“I praise You because I am fearfully and wonderfully made,” the psalmist says in Psalm 139, “Your works are wonderful.”
What does it mean to say that the created world is “wonderful”? We might first think of words like “amazing” and “awesome”—and those are certainly apt descriptions. But “wonderful” also means the created world causes us to wonder, to imagine, to ponder. In other words, creation makes us curious. Creation is amazing and awesome, and it is also mysterious.
One of the fundamental means of engaging our God-given sense of curiosity is through art: painting, music, sculpture, and (our focus here) poetry. By making things, we imitate one of the central characteristics of God: being a creator, a maker. Made “in the image of God,” we intrinsically desire to make things as well, and doing so can be an important act of devotion.
Consider how poet Luci Shaw engages curiosity in her poem, “Mary’s Song.” We can imagine that the impetus for the piece was curiosity about what it might be like to be Mary—to be chosen by God for a glorious task beyond comprehension and worth.
Consider how the poem also expresses Shaw’s curiosity about God’s own experience: What must it have been like for God to become human, to voluntarily experience limitations never before known to Him? “He sleeps / whose eyelids have not closed before.” This is a mystery worth pondering.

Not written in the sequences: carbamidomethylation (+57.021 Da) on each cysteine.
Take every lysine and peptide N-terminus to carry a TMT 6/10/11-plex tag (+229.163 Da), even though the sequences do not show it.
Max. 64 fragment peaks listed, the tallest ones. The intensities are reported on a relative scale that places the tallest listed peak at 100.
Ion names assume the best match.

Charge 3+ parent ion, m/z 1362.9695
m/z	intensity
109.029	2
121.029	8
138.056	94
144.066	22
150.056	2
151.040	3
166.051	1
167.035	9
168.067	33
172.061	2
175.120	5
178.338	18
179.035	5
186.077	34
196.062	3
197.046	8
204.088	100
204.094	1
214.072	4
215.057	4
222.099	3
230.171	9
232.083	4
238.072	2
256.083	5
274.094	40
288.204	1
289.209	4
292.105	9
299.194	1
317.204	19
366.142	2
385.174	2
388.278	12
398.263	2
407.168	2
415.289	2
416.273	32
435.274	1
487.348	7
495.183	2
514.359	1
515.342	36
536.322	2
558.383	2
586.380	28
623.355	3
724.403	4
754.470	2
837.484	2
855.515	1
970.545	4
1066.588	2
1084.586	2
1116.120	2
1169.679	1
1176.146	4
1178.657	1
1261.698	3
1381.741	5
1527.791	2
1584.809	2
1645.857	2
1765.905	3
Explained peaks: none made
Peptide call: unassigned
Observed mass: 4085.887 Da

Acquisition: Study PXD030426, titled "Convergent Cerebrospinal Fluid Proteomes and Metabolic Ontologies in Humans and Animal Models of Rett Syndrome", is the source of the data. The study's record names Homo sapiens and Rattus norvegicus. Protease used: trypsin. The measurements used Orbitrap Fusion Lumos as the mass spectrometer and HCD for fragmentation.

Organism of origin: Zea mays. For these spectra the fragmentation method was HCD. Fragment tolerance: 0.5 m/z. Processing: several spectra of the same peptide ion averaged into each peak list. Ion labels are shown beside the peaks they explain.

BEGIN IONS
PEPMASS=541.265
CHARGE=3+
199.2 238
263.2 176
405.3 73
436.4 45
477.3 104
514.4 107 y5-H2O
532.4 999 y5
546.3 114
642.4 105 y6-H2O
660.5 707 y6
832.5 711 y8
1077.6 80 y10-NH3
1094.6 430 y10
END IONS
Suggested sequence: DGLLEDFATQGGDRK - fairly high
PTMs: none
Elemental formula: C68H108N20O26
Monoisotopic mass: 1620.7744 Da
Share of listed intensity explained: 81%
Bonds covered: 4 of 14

In a short space, and with moving music, Shaw explores deep theological paradoxes: a human becoming the mother of God, God becoming human, and healing brought about through violence.
by Luci Shaw
Blue homespun and the bend of my breast
keep warm this small hot naked star
fallen to my arms. (Rest . . .
you who have had so far to come.)
Now nearness satisfies
the body of God sweetly. Quiet he lies
whose vigor hurled a universe. He sleeps
whose eyelids have not closed before.
His breath (so slight it seems
no breath at all) once ruffled the dark deeps
to sprout a world. Charmed by dove’s voices,
the whisper of straw, he dreams,
hearing no music from his other spheres.
Breath, mouth, ears, eyes,
he is curtailed who overflowed all skies,
all years. Older than eternity, now he
is new. Now native to earth as I am, nailed
to my poor planet, caught
that I might be free, blind in my womb
to know my darkness ended,
brought to this birth for me to be new-born,
and for him to see me mended,
I must see him torn.
“Mary’s Song” is reprinted from Polishing the Petoskey Stone (Regent College Publishing), Copyright © 2003 by Luci Shaw, by permission of the author.